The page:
§ 12. First legislative assembly--Seat of government.--The legislative assembly of the territory of Idaho shall hold its first session at such time and place in said territory as the governor thereof shall appoint and direct; and at said first session, or as soon thereafter as they shall deem expedient, the governor and legislative assembly shall proceed to locate and establish the seat of government for said territory at such place as they may deem eligible: provided, that the seat of government fixed by the governor and legislative assembly shall not be at any time changed, except by an act of the said assembly duly passed, and which shall be approved, after due notice, at the first general election thereafter, by a majority of the legal votes cast on that question.
§ 13. Delegate to United States house of representatives--Election--United States laws--Force and effect.--A delegate to the house of representatives of the United States, to serve for the term of two years, who shall be a citizen of the United States, may be elected by the voters qualified to elect members of the legislative assembly, who shall be entitled to the same rights and privileges as are exercised and enjoyed by the delegates from the several other territories of the United States to the said house of representatives, but the delegate first elected shall hold his seat only during the term of the congress to which he shall be elected. The first election shall be held at such time and places, and be conducted in such manner as the governor shall appoint and direct; and at all subsequent elections the times, places, and manner of holding elections shall be prescribed by law. The person having the greatest number of legal votes shall be declared by the governor to be duly elected, and a certificate thereof shall be given accordingly. The constitution and all the laws of the United States which are not locally inapplicable shall have the same force and effect within the said territory of Idaho as elsewhere within the United States.
§ 14. School lands.--When the lands in the territory shall be surveyed, under the direction of the government of the United States, preparatory to bringing the same into market, sections numbered sixteen and thirty-six in each township in said territory shall be, and the same are hereby reserved for the purpose of being applied to schools in said territory, and in the states and territories hereafter to be erected out of the same.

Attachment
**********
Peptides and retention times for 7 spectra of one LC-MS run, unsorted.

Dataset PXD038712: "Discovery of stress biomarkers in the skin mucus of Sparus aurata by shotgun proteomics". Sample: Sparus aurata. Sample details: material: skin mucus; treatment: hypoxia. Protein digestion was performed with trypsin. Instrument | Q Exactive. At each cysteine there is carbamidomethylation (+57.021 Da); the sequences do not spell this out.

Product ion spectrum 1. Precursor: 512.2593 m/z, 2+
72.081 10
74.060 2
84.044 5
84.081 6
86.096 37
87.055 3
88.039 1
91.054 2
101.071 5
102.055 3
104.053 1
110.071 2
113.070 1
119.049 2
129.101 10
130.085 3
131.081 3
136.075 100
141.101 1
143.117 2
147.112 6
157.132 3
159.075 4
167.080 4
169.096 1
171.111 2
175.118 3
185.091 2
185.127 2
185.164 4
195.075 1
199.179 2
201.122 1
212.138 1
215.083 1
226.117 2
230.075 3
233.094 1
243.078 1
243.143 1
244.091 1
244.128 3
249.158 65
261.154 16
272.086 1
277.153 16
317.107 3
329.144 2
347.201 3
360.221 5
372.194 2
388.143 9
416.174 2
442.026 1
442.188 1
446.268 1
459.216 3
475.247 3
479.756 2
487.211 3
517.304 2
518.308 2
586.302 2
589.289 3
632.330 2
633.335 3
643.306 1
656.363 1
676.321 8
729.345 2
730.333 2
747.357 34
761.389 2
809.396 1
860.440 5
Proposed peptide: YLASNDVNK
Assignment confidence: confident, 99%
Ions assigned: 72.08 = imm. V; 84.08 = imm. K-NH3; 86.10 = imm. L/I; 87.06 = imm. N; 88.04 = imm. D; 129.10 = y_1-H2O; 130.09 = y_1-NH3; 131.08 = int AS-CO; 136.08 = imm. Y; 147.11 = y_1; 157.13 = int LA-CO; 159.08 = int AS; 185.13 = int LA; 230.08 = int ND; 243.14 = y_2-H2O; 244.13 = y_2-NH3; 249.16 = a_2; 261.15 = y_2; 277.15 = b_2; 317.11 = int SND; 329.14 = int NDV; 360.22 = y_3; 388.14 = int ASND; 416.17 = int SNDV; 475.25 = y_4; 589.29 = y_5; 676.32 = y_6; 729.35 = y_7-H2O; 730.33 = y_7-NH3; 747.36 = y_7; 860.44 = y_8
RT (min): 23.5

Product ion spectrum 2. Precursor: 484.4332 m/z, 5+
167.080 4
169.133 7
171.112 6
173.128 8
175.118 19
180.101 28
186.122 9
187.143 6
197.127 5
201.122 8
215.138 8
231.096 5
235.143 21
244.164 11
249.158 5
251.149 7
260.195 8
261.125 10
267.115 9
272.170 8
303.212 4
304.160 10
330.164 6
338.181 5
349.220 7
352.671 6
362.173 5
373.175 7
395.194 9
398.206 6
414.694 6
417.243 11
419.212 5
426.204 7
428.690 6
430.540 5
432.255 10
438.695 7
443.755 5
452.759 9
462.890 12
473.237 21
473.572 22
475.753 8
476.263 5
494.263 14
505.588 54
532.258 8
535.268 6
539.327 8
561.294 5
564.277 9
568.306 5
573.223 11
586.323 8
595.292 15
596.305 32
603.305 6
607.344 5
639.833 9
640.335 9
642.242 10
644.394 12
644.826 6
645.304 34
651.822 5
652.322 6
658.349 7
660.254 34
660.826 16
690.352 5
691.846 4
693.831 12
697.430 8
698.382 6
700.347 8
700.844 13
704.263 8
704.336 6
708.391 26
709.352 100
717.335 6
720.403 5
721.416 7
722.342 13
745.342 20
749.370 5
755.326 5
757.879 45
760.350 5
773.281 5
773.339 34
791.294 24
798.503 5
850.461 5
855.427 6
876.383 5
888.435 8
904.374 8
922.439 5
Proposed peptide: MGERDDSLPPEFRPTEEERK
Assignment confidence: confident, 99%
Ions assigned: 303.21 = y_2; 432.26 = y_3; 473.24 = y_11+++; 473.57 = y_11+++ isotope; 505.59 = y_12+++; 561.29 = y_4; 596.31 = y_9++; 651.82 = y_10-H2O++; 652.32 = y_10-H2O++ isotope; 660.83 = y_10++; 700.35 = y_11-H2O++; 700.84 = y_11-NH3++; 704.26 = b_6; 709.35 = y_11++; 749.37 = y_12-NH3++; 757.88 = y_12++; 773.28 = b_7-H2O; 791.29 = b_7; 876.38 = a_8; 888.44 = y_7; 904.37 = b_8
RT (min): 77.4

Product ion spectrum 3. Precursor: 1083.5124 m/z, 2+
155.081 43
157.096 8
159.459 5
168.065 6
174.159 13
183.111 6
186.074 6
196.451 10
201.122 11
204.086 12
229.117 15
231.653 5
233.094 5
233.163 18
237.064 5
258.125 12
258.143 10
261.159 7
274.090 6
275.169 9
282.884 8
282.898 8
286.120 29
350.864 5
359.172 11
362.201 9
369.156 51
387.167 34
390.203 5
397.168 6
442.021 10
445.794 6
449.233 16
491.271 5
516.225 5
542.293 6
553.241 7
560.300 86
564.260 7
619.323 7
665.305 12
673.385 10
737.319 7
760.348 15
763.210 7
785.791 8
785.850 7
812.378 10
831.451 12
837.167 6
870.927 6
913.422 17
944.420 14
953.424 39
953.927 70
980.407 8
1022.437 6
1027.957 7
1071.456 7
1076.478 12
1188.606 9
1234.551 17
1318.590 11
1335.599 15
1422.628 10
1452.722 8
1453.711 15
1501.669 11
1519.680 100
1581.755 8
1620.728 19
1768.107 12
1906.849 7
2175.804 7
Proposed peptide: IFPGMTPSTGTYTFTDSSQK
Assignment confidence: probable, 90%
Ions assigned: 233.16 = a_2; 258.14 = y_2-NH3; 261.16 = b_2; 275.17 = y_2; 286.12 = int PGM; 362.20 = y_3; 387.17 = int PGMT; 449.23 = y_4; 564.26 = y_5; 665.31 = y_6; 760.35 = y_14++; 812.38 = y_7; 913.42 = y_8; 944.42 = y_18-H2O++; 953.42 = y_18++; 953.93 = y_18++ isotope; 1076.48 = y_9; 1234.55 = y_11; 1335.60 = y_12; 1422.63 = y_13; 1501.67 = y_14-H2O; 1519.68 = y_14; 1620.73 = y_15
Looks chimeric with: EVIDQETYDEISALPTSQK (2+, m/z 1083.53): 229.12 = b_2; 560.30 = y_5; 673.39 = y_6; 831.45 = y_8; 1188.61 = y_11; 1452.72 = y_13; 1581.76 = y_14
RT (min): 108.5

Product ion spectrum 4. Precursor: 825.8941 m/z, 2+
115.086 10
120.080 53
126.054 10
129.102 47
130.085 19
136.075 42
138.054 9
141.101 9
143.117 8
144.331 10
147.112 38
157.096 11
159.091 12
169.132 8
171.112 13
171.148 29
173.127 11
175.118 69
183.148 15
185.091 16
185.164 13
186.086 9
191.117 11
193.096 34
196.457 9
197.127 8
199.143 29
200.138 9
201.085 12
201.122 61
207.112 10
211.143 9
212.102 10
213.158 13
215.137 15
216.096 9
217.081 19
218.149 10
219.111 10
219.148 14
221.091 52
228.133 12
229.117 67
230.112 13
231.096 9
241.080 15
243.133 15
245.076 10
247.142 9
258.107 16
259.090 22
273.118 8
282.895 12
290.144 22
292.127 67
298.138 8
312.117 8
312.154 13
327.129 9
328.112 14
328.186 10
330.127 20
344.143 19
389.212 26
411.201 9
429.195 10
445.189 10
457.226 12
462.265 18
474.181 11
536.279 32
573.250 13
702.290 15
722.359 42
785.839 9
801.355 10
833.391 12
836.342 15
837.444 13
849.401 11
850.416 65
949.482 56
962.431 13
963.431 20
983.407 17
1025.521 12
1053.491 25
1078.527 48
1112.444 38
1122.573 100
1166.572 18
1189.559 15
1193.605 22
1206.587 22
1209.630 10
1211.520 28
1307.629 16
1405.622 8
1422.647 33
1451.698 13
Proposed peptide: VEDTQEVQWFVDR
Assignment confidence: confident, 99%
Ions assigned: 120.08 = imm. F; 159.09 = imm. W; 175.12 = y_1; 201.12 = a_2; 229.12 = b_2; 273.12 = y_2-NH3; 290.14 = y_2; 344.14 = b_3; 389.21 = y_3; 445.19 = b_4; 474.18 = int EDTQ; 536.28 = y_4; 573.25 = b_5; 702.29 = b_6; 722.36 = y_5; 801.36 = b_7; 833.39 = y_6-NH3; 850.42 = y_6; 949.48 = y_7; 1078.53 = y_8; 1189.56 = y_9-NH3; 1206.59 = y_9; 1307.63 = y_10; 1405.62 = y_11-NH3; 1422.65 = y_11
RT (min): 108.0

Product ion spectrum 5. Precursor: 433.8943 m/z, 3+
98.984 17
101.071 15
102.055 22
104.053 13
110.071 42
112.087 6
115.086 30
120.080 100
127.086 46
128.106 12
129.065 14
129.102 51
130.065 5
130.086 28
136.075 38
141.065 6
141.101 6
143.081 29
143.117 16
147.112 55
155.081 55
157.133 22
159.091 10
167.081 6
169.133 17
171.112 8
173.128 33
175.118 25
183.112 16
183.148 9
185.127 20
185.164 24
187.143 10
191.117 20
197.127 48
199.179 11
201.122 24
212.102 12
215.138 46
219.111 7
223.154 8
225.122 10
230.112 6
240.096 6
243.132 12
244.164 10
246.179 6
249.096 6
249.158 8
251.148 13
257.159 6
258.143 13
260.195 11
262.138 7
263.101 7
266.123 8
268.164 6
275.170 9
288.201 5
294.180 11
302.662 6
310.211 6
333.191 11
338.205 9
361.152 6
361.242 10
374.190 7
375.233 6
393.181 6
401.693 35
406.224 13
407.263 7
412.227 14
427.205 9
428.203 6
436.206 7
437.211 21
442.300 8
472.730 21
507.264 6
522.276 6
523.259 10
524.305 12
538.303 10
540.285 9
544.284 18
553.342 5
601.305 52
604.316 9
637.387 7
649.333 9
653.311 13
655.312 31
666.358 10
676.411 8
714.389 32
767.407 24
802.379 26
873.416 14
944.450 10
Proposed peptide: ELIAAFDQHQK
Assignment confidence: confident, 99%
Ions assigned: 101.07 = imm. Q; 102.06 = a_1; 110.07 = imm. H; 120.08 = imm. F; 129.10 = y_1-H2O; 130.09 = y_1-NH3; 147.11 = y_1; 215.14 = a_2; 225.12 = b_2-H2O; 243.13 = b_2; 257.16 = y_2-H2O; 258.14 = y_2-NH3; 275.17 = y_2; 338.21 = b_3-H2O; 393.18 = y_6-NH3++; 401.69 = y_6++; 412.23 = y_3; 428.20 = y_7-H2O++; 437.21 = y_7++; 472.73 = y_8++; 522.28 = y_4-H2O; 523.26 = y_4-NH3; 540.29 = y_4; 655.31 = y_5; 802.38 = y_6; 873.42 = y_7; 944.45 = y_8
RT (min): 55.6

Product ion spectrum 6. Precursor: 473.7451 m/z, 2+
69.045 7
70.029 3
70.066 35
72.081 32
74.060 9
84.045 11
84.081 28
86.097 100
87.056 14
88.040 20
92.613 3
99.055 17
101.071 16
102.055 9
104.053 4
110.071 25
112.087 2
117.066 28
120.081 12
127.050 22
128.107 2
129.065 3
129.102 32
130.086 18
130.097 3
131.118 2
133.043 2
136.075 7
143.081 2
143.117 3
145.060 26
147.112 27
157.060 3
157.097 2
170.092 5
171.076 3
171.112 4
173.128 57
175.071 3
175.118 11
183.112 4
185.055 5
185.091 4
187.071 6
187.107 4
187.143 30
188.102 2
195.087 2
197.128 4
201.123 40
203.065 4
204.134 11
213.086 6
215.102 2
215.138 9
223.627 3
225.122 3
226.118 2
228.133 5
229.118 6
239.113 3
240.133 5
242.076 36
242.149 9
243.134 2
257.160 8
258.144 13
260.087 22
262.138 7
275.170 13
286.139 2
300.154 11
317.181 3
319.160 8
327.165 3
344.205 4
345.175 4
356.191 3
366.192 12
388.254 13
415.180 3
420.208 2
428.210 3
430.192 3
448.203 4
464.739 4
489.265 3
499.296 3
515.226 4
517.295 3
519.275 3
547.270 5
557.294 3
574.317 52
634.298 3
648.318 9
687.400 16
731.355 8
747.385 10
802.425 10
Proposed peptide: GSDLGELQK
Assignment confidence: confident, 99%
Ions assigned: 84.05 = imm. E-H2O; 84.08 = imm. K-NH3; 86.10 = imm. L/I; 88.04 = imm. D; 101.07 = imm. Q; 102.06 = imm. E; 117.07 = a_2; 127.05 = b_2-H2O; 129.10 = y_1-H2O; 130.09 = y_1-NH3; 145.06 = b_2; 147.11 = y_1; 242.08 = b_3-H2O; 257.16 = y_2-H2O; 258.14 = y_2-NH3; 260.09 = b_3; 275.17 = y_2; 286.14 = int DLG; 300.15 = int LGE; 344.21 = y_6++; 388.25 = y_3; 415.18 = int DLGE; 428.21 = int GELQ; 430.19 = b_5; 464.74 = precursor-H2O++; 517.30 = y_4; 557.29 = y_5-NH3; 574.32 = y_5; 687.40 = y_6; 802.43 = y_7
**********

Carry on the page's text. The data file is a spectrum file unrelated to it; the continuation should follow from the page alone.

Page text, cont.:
§ 15. Judicial districts and judges--Powers of governor.--Until otherwise provided by law, the governor of said territory may define the judicial districts of said territory, and assign the judges who may be appointed for said territory to the several districts, and also appoint the times and places for holding courts in the several counties or subdivisions in each of said judicial districts, by proclamation to be issued by him; but the legislative assembly, at their first day or any subsequent session, may organize, alter, or modify such judicial districts, and assign the judges, and alter the times and places of holding the courts, as to them shall seem proper and convenient.
§ 16. Bonds of territorial officers appointed by President.--All officers to be appointed by the President of the United States, by and with the advice and consent of the senate, for the territory of Idaho, who, by virtue of the provisions of any law now existing, or which may be enacted by congress, are required to give security for moneys that may be entrusted with them for disbursement, shall give such security at such time and in such manner as the secretary of the treasury may prescribe.
§ 17. Treaties with Indians--Duty to keep and observe.--All treaties, laws, and other engagements made by the government of the United States with the Indian tribes inhabiting the territory embraced within the provisions of this act, shall be faithfully and rigidly observed, anything contained in this act to the contrary notwithstanding; and that the existing agencies and superintendencies of said Indians be continued with the same powers and duties which are now prescribed by law, except that the President of the United States may, at his discretion, change the location of the offices of said agencies or superintendencies.